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Monday, 15 February 2010 02:00

May I Ask?

By  Park McArthur
  Architecture of Desegregation (how to get a wheelchair over sand)
Architecture of Desegregation (how to get a wheelchair over sand)
 


May I ask,
when we talk about racism and sexism and classism and colonialism what remains unsaid?
In our classroom discussions of critical race and gender theory what is forgotten?
What is rarely thought of in the first place?

A lot, right?

What do we never mention in our laundry lists of identity politicking? What ism do we rarely, if ever, think to include in the face of all that is abstractly whole and lovely and full of power?
When we talk about, say, a wealthy western educated Christian heterosexual white man, along what other privileged strata do we fail to fly him high?
To talk about his choicest mobility—his ability to access power structures and social models galore—what is ignored? What normalizes his mobility? What makes it natural?
What is it?
When we talk about body politics what are we forgetting about our bodies? What structures one's relationship to the world in addition to the color of one's skin, one's birth class, one's sex, one's gender? What affects one's gayness, blackness, Muslimness, one's femaleness, one's poorness?
What links these identities?
What does history explain as the work of the devil or an imbalance of natural forces?
Which history is metaphor and which history is strife? Who did the Greeks abandon because of imperfection and who did the Nazis also kill?
Who are our aberrations? What do they look like and when did they begin to look like us?
No friend, please don't shrink or shrug. Let's talk about this by George, by Cady, by Malcolm.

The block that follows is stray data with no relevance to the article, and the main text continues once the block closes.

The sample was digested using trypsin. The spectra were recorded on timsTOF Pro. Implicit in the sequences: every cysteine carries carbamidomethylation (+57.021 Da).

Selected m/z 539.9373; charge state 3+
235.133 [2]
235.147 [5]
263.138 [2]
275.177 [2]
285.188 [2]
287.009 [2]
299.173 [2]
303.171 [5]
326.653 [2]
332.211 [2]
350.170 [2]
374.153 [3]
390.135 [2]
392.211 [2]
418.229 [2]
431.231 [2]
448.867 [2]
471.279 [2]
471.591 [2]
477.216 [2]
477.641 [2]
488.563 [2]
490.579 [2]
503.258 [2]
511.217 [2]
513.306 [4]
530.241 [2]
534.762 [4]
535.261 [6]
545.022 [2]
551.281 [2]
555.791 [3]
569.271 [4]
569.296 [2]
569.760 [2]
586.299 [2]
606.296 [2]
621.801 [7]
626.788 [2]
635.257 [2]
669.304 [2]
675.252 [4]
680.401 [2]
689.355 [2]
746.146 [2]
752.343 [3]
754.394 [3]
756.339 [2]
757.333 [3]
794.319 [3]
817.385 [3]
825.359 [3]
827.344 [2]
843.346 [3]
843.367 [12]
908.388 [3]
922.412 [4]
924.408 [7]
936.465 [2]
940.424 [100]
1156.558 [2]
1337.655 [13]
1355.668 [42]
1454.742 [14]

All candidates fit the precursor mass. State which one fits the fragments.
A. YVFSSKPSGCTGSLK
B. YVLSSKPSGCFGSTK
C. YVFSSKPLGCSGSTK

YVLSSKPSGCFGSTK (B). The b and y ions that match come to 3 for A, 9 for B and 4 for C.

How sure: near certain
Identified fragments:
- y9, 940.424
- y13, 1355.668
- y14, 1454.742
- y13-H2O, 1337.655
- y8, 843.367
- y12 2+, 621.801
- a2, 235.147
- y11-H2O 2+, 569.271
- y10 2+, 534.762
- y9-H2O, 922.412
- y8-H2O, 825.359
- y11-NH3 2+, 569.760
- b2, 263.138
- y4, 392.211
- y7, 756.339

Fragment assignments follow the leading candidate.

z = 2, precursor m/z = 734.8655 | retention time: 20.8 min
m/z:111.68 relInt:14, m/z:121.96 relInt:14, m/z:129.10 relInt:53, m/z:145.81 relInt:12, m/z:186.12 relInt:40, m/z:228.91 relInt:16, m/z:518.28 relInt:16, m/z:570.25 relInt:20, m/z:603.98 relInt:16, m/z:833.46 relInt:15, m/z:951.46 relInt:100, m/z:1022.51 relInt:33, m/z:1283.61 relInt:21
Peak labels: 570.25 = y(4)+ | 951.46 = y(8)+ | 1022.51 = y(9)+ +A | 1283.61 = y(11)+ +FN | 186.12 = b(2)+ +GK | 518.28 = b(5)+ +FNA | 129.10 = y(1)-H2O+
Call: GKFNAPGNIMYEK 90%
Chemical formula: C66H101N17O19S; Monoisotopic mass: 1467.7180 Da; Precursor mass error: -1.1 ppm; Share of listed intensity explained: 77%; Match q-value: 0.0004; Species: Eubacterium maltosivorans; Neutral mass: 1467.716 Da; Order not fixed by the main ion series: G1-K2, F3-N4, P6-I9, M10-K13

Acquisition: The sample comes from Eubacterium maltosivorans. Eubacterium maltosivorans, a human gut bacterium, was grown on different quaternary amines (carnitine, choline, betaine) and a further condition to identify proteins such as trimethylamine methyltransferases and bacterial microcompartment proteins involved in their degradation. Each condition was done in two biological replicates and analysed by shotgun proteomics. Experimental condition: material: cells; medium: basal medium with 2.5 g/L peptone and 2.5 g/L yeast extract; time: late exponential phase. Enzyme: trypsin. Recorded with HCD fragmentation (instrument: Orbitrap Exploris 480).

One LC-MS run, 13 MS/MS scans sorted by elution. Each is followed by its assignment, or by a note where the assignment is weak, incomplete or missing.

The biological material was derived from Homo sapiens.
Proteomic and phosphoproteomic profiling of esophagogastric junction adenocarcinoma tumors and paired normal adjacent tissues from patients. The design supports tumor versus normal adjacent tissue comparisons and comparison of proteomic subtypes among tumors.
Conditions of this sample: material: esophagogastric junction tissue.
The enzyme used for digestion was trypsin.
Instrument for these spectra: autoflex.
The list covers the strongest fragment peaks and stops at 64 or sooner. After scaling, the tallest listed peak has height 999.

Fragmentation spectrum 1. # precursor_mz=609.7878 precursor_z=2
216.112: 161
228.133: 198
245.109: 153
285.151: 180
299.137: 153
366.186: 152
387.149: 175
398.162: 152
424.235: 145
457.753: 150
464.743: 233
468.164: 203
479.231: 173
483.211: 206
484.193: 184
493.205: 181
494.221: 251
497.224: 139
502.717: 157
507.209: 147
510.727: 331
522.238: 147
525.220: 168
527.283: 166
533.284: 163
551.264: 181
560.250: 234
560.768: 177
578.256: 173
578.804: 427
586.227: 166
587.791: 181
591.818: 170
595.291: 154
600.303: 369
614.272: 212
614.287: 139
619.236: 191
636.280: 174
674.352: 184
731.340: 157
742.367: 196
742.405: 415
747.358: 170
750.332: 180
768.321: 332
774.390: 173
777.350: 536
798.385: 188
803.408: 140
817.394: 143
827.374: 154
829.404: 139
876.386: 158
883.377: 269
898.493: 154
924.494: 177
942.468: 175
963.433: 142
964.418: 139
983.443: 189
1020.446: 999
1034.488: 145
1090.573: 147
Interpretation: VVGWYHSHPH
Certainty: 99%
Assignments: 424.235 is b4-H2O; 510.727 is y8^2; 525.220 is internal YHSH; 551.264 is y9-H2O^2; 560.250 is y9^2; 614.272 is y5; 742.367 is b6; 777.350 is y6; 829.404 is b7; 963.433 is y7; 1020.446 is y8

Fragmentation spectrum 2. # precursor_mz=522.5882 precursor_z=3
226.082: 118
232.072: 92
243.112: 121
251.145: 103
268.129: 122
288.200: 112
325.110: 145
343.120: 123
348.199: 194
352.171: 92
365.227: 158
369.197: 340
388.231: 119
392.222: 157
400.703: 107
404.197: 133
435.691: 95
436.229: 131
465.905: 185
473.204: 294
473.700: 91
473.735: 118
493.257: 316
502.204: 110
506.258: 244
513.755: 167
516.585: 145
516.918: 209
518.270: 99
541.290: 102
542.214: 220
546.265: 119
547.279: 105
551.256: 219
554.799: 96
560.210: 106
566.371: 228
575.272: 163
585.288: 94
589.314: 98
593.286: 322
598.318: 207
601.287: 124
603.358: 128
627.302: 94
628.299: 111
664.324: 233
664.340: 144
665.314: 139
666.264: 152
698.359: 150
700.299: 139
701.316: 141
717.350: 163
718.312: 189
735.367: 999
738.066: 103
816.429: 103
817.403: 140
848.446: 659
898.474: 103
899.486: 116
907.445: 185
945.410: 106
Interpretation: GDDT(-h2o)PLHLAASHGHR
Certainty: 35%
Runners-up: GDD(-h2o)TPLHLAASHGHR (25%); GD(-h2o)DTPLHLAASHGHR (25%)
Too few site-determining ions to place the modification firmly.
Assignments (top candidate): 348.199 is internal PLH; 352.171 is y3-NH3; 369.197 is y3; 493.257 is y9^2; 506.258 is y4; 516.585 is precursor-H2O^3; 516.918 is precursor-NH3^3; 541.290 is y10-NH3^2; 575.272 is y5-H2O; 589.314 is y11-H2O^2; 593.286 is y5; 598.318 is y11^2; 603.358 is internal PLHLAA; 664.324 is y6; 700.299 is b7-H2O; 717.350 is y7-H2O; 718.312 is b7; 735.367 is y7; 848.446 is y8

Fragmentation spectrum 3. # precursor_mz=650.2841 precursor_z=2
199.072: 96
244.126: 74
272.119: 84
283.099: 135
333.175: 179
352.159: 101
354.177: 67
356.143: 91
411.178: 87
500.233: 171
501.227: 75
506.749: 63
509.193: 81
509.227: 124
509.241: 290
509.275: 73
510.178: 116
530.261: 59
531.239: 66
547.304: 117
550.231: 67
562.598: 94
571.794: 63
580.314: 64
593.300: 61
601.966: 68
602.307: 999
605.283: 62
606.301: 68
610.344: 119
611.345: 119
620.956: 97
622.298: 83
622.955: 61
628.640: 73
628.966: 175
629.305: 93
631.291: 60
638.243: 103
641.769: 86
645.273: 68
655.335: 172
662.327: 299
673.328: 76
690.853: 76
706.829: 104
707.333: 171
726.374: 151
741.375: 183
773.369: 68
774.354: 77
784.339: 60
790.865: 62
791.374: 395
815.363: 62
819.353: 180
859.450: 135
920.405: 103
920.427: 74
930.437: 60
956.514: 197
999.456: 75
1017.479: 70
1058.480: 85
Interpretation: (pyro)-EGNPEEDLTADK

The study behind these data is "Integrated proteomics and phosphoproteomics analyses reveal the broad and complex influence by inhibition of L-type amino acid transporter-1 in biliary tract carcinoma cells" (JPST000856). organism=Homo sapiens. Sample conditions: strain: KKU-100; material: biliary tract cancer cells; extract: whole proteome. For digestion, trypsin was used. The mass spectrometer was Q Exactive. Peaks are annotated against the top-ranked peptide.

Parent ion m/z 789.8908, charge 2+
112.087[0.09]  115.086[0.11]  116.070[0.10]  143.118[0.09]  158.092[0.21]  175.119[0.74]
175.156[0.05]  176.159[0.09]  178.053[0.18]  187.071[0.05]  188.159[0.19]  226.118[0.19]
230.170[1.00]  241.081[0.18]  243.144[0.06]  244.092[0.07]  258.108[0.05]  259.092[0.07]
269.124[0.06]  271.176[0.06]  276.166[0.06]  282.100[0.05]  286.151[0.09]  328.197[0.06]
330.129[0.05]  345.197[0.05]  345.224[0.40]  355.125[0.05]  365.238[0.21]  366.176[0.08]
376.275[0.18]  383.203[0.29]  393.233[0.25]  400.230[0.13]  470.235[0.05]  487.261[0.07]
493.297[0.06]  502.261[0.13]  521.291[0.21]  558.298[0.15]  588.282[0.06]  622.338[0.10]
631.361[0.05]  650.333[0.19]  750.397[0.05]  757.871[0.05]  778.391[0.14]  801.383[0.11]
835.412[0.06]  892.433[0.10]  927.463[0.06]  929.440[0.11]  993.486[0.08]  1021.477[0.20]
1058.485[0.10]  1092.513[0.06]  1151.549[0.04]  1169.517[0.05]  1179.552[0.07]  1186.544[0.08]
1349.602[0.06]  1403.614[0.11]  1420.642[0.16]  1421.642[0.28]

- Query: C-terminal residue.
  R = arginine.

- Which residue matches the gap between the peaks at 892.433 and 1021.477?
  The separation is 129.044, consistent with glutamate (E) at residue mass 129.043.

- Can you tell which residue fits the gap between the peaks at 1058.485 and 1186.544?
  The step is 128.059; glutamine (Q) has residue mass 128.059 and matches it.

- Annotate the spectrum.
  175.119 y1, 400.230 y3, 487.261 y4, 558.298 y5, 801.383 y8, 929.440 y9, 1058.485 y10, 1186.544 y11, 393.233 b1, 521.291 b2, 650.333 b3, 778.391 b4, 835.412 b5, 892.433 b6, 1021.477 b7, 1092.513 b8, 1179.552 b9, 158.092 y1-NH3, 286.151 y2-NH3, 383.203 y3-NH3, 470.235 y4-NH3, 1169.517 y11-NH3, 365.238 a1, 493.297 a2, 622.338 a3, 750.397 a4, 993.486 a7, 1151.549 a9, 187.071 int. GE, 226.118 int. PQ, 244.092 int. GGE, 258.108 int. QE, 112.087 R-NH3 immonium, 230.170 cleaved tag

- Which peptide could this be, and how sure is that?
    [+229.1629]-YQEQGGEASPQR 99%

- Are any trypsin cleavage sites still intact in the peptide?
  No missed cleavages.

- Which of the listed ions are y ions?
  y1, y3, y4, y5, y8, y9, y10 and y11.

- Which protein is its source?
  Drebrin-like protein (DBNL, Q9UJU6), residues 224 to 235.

Who is America's largest minority? Whose civil rights were not legalized before 1990?
Why does the good postcolonial transnational feminist only consider her subject's race, gender, class, and sexual orientation? When was this perfect quafecta of marginalization sealed and locked? Who holds the soft, limp key?
Why do we intellectualize our bodies in classrooms along sliding scales of privilege only to release them, unprotected and raw, to the unruly elements of human judgment?
What is corporeal and what is immaterial?
When did spaces become political tools of inclusion and exclusion? What does the architecture of segregation look like?
Why are our bodies all we have? When did we become so critically unimaginative? Why do we fully remember our bodies' parts only when they have been removed? What is this presence of loss? And why do we never let each other forget it? Why do our bodies act as constant reminders to each other?
Why would anyone think how we look is who we are?
How could we be anything other than how we are made?
Why would anyone ever think how we look is who we are?
When we talk about overcoming our biology, what are we talking about?
What is it?
What are we talking about here?
Do you now know?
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